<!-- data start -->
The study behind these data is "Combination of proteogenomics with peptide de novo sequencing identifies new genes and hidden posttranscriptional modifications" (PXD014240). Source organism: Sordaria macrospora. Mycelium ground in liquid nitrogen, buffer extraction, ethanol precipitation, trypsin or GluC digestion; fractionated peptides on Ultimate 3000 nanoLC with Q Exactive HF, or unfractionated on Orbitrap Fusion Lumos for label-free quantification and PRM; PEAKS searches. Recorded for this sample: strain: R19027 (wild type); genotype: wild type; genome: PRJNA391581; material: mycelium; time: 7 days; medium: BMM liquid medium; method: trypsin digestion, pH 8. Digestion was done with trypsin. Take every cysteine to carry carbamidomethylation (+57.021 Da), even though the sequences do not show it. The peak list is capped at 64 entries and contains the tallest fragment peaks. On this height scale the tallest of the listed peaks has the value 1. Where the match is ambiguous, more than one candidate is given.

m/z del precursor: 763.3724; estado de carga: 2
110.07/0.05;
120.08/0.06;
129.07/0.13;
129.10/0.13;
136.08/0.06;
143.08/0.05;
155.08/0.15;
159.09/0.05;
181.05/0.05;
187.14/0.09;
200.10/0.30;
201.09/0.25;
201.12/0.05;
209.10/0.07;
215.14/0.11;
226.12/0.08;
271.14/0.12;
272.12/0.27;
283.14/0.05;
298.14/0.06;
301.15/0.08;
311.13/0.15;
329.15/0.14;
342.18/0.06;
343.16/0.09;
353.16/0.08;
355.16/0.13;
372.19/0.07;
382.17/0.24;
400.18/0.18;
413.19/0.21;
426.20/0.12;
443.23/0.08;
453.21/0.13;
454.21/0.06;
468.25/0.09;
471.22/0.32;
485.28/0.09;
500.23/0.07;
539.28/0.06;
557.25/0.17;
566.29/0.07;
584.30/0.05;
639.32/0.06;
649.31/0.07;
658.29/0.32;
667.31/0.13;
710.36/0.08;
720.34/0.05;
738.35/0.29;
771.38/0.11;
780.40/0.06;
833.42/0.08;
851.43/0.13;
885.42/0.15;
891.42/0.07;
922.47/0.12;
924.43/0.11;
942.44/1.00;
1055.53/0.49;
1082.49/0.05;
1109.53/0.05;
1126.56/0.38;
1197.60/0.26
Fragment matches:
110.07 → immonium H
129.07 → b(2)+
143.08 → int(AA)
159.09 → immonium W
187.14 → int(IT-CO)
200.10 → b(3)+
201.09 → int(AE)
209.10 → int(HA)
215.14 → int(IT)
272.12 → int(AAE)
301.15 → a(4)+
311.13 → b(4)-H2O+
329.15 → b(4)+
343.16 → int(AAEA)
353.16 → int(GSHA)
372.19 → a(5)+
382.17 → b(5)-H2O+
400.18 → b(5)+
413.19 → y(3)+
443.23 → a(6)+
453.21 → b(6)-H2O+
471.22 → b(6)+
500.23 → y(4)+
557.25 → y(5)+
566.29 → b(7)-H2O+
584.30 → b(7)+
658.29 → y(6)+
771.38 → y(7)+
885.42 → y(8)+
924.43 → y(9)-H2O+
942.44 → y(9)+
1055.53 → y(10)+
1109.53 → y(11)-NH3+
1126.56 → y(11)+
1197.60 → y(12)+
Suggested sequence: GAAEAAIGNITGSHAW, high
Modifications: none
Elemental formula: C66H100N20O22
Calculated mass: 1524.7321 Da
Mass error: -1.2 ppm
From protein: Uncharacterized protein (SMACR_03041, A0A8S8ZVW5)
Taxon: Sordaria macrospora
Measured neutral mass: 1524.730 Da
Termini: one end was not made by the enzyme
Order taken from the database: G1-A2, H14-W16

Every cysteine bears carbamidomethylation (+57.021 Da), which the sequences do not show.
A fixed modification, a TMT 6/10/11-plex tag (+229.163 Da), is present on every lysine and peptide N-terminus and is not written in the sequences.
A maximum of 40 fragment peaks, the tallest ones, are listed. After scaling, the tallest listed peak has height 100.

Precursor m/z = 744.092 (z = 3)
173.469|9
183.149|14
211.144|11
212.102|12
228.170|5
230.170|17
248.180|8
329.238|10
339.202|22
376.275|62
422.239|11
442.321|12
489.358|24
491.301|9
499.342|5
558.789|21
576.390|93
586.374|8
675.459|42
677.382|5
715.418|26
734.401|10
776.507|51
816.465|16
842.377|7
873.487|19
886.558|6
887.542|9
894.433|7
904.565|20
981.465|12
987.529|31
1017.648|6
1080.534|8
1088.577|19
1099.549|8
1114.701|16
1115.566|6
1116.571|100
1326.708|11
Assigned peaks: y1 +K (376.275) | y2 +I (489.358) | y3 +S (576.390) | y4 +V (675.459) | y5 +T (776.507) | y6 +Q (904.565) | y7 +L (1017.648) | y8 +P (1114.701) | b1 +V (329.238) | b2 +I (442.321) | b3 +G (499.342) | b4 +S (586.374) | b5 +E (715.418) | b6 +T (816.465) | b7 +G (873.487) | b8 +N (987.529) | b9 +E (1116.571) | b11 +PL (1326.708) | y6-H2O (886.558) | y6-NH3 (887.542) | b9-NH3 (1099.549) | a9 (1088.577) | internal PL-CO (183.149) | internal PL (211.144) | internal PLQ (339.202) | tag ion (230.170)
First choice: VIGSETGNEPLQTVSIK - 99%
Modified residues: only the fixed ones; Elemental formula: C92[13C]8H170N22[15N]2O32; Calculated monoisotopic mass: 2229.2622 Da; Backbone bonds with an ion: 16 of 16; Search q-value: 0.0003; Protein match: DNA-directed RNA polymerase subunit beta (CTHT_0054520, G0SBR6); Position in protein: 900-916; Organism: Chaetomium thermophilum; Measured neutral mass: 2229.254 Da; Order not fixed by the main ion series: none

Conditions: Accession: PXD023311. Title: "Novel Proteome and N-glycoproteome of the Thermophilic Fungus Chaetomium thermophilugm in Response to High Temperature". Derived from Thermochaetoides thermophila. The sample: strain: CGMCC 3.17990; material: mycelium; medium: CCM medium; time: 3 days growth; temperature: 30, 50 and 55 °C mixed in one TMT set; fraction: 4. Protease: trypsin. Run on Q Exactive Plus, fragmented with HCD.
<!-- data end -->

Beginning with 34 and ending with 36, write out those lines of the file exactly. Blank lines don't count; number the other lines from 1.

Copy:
426.20/0.12;
443.23/0.08;
453.21/0.13;